Review: “Slava!, Shostakovich, and Scheherazade at the PSO”
The Bernstein Centenary juggernaut may be departing, but its echoes are still around, as evinced by the PSO opening its most recent concert with Slava! A Political Overture (1977). Carl St. Clair directed this late, brief, orchestral explosion by his late mentor “Mr. B” with tons of energy, to which the band responded with equal enthusiasm—every growled trombone glissando and wah-wah trumpet wail relished.
Against a wandering, muted first violin line, the ‘cellist plays high harmonics against isolated celesta notes, like stars seen through night mist, before passing without a break into the unaccompanied Cadenza that forms the entire third movement. Mr. Elschenbroich’s concentrated account of this, delivered like the inward musings of a philosopher puzzling his way towards the solution of a conundrum, held the audience rapt until the brief fast finale burst in to relieve the tension. … this was a fine performance of a powerfully original, demanding, and enigmatic work.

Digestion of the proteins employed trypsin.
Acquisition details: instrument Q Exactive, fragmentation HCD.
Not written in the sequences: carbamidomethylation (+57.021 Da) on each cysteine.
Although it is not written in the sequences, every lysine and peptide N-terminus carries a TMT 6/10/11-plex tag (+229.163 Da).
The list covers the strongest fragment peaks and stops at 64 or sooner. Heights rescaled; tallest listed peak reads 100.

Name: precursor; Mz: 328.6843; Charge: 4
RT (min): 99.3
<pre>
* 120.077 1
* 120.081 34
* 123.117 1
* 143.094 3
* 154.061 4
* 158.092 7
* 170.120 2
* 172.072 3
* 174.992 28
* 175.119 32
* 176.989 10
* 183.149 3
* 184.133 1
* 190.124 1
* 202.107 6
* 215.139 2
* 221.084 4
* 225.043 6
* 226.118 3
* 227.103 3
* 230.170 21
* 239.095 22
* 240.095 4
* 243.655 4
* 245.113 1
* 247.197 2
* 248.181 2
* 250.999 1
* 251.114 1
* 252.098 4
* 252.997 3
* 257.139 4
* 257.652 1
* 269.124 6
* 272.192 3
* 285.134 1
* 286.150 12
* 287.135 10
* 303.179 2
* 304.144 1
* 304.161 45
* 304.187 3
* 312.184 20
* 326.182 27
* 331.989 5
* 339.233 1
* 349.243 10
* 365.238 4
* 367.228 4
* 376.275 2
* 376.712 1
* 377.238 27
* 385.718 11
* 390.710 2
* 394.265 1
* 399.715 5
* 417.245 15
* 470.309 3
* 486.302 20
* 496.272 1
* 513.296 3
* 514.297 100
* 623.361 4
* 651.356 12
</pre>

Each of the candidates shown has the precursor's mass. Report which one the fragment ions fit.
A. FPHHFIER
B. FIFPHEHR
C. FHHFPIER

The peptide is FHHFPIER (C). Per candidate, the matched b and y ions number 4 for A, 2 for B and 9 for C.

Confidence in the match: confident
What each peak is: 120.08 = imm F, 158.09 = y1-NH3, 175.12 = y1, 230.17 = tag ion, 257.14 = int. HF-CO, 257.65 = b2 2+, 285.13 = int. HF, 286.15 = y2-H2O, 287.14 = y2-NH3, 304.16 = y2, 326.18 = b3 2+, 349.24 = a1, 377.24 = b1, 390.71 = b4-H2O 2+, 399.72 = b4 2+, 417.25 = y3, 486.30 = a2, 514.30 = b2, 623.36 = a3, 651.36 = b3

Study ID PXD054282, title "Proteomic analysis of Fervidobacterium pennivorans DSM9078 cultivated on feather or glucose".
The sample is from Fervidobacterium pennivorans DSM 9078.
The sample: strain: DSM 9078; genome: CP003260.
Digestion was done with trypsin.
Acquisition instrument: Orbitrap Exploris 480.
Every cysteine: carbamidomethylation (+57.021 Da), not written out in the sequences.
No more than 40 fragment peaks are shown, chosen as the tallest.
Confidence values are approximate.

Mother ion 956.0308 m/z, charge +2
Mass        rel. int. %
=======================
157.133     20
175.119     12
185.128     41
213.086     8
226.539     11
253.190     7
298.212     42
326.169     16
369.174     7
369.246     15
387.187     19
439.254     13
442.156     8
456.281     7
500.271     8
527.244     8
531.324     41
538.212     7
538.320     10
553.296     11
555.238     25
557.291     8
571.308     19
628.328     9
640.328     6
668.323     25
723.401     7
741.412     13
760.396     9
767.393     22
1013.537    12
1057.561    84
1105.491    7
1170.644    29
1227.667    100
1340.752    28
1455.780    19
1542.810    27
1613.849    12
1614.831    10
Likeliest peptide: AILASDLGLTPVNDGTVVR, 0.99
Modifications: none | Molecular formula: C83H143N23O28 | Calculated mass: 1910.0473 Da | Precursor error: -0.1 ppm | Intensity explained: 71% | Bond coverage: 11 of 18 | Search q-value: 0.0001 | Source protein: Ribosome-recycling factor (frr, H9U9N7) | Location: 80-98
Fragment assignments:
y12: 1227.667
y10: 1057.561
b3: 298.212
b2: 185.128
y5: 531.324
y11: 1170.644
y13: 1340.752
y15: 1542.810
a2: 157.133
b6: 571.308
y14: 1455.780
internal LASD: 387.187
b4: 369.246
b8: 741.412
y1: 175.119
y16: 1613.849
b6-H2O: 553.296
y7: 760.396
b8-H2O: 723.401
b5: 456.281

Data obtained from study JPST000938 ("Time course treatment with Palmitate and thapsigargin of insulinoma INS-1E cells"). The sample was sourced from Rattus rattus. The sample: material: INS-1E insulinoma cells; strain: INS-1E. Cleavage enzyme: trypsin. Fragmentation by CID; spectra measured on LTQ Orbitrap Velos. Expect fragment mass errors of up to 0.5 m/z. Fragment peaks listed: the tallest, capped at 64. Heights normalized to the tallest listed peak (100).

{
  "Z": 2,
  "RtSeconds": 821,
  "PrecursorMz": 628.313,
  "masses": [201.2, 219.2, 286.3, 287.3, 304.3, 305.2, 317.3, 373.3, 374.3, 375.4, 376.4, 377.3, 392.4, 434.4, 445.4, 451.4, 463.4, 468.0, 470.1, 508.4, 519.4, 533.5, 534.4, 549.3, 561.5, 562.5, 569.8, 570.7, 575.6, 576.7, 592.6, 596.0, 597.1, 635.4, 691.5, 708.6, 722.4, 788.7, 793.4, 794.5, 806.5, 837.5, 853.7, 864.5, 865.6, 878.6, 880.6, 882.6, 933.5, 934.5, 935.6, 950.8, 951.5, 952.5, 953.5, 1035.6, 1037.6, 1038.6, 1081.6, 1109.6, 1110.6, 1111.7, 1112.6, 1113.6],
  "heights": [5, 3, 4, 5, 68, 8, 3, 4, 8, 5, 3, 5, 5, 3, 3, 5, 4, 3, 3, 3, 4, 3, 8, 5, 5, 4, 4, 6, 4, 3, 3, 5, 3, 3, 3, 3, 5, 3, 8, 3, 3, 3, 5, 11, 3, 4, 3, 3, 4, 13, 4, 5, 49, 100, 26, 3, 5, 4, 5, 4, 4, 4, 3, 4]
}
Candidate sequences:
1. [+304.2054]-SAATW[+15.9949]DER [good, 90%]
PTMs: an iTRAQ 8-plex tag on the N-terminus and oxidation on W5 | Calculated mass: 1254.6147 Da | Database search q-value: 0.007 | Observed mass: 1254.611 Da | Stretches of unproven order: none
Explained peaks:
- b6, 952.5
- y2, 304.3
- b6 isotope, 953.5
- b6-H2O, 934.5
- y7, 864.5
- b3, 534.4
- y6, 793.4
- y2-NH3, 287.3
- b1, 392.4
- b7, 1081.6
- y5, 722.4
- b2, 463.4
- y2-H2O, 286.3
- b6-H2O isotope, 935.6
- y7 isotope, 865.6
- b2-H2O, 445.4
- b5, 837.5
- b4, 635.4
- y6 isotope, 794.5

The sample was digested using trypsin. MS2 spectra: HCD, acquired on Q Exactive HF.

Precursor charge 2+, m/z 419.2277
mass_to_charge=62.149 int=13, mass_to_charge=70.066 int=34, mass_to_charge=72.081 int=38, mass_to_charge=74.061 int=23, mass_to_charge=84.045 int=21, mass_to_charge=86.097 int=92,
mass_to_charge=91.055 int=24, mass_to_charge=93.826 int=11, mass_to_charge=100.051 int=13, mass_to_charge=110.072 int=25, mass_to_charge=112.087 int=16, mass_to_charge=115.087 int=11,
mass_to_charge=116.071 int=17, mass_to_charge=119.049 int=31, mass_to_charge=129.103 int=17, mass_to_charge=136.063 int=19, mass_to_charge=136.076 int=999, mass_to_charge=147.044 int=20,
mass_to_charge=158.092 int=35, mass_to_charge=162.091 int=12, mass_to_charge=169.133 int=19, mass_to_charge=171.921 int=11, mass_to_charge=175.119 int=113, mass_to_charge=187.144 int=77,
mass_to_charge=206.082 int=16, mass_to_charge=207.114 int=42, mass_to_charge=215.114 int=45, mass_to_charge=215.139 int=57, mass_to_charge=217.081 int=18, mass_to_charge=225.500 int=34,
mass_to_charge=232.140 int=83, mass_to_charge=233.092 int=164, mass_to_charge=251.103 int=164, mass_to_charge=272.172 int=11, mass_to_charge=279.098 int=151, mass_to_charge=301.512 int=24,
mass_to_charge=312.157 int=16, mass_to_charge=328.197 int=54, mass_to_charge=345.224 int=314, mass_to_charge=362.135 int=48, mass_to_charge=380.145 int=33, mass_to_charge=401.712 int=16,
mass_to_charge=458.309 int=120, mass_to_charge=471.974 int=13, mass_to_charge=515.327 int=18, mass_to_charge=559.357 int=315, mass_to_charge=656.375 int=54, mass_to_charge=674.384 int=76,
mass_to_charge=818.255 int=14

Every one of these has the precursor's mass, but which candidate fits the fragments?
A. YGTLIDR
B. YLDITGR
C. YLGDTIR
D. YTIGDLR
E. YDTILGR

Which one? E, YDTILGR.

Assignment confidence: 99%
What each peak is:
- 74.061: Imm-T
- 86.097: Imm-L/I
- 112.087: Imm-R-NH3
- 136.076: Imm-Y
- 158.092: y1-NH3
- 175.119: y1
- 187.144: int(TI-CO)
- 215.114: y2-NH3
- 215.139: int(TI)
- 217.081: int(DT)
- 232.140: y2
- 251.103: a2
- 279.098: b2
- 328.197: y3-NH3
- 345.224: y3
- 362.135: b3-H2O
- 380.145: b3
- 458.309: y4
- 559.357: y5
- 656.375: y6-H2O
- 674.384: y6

Rimsky-Korsakov’s Symphonic Suite Scheherazade used to be as familiar a concert-hall staple as, say, any Brahms or Beethoven symphony, but in recent years it seems to have slipped a bit in frequency of appearance, though the PSO itself played it as recently as March 2017. Whatever, it was an unalloyed pleasure to re-encounter concert music’s most guileful seductress, particularly when her manifold charms were unfolded in such a glittering, sumptuous array as by the PSO and Maestro St. Clair.
… Mr. Kim’s postlude was eloquently long-drawn, the book of “One Thousand and One Nights” slowly and lovingly closed to conclude a performance that more than equaled any that I can recall. For once, the standing ovation that southern Californian audiences seem compelled to give any performance, however workaday, was thoroughly deserved.
You can read the full review by David J. Brown on LA Opus here.